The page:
Genre: Young Adult, Sci-Fi
Publishers: Simon and Schuster
Publication Date: 29th March, 2012 (originally published 8th February, 2005)
My Rating: 🌟 🌟 🌟 🌟
Tally can’t wait to turn sixteen and become pretty. Sixteen is the magic number that brings a transformation from repellent Ugly into a stunningly attractive Pretty, and catapults you into a high-tech paradise where your only job is to have a really great time. In just a few weeks, Tally will be there.
But Tally’s new friend, Shay, isn’t sure she wants to be Pretty. She’d rather risk life on the outside. When Shay runs away, Tally learns about a whole new side of the Pretty world – and it isn’t very pretty. The authorities offer Tally the worst choice she can imagine: find her friend and turn her in, or never turn Pretty at all. The choice Tally makes changes her world forever.
This book! Talk about conflicting feelings.
“Your personality – the real you inside – was the price of beauty.”
For the most part, this book exceeded my expectations by a mile, and I was genuinely surprised that I was enjoying it so much. Our main characters were intriguing, and they all had unique personalities. I liked Tally and Shay, as flawed with their views as they seemingly were.
The adventure aspects were great, but my favourite part has to be the world Westerfeld set up. Sure, I’ve read books with this futuristic, dystopia feel before, but it just really worked for this novel. Something clicked, and I was swept into this world where what beauty really was had been morphed into something ugly.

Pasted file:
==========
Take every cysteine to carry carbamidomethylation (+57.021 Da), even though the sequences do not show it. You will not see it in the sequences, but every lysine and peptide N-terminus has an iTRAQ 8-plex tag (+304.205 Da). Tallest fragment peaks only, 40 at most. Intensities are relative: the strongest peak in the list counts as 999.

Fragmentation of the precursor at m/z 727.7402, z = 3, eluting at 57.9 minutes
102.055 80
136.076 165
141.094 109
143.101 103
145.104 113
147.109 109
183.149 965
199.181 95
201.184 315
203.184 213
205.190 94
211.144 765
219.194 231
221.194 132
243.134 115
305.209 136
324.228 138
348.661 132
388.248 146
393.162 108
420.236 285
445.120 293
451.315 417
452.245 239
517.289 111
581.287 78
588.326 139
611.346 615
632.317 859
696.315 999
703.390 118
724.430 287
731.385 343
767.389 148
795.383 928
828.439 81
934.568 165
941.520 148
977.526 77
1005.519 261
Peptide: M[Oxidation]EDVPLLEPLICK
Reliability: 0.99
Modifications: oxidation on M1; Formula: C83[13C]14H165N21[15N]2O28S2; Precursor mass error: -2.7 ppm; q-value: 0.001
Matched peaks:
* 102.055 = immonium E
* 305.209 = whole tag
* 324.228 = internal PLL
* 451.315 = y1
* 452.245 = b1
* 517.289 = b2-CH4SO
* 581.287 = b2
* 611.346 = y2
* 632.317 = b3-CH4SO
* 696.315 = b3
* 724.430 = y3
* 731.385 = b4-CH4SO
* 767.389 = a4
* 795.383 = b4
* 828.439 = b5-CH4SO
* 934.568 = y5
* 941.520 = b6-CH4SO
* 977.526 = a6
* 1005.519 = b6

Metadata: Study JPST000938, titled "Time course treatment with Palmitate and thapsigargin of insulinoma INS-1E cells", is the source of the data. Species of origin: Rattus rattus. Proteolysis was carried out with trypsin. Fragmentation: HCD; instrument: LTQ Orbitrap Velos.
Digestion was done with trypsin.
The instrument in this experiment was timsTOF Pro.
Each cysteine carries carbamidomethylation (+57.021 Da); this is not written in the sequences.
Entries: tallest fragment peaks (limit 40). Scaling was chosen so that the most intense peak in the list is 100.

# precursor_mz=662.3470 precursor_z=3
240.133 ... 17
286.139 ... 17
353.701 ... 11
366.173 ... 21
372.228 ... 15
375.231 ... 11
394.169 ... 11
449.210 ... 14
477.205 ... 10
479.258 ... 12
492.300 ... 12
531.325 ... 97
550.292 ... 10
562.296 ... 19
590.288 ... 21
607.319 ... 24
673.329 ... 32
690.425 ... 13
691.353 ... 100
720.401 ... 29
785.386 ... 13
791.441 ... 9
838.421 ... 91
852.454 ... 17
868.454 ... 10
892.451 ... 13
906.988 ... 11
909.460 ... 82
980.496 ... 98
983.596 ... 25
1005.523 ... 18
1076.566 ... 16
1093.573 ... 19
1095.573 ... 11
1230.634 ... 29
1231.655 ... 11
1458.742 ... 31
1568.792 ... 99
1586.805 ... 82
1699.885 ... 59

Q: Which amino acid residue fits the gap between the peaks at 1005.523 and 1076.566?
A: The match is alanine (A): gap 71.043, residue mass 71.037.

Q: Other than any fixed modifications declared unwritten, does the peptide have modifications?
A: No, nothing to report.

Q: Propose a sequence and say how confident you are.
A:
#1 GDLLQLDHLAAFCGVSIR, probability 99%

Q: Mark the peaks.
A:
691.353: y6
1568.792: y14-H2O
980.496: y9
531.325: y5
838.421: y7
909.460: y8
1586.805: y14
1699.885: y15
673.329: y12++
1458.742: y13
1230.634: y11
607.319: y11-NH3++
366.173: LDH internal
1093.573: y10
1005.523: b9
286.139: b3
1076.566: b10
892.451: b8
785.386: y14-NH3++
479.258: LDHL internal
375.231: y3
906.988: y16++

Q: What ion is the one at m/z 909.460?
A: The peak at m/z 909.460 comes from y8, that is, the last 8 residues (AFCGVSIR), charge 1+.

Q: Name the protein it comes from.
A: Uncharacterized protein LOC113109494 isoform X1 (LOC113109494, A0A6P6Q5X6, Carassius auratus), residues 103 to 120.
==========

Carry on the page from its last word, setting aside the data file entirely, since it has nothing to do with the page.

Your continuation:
Over half way into the novel, and I was loving it. But then everything went down hill at the speed of light. Okay, I’ll be honest: I saw the plot twist coming a mile off, so it wasn’t a big surprise to me when the action kicked in. And the action itself was okay – it’s the chapters after it that weren’t.
I understand that it’s hard for there not to be a lull after the action (and there sometimes even needs to be a lull, for the reader to have a break), but this is where the novel shows its flaws.
Mini Spoiler Alert: I thought this book was supposed to be about friendship, and it was up until this point. There was a small romance building up between a couple of our characters, which is absolutely fine (it seems YA books have this false view that there can’t not be romance in a book and it still be good, though I don’t think that’s what’s happening here) because it added another element for us readers to think about. But after the big action scene, this romance took a front-seat, instead of staying in the backseat where it was happy and comfortable. I feel like the romance was just a plot device to add a few extra chapters to the book, and it sort of annoyed me. End of Spoiler.
But something else that was sort of strange was that the final chapters were really confusing, and the rest of the novel hadn’t been. It’s really hard to say why without giving away any spoilers, so I’ll just go with these examples: there was talk about characters that I couldn’t remember being mentioned in the book before, and a character (who was a hostage) completely disappeared.
However, this confusion could be down to me, and not the book itself. I stopped reading it when I got to the part I didn’t like, but forced myself to power through it a few days later (and I realised the key to powering through a not-so-great section is to listen to some awesome tunes whilst reading it).
Overall, I did enjoy this novel. The actual ending itself was good, it was just the few chapters leading up to it that let it down. Up until that point, I had been really liking it. Nevertheless, it’s still a good read, so if you like dystopian novels, you should definitely read this book.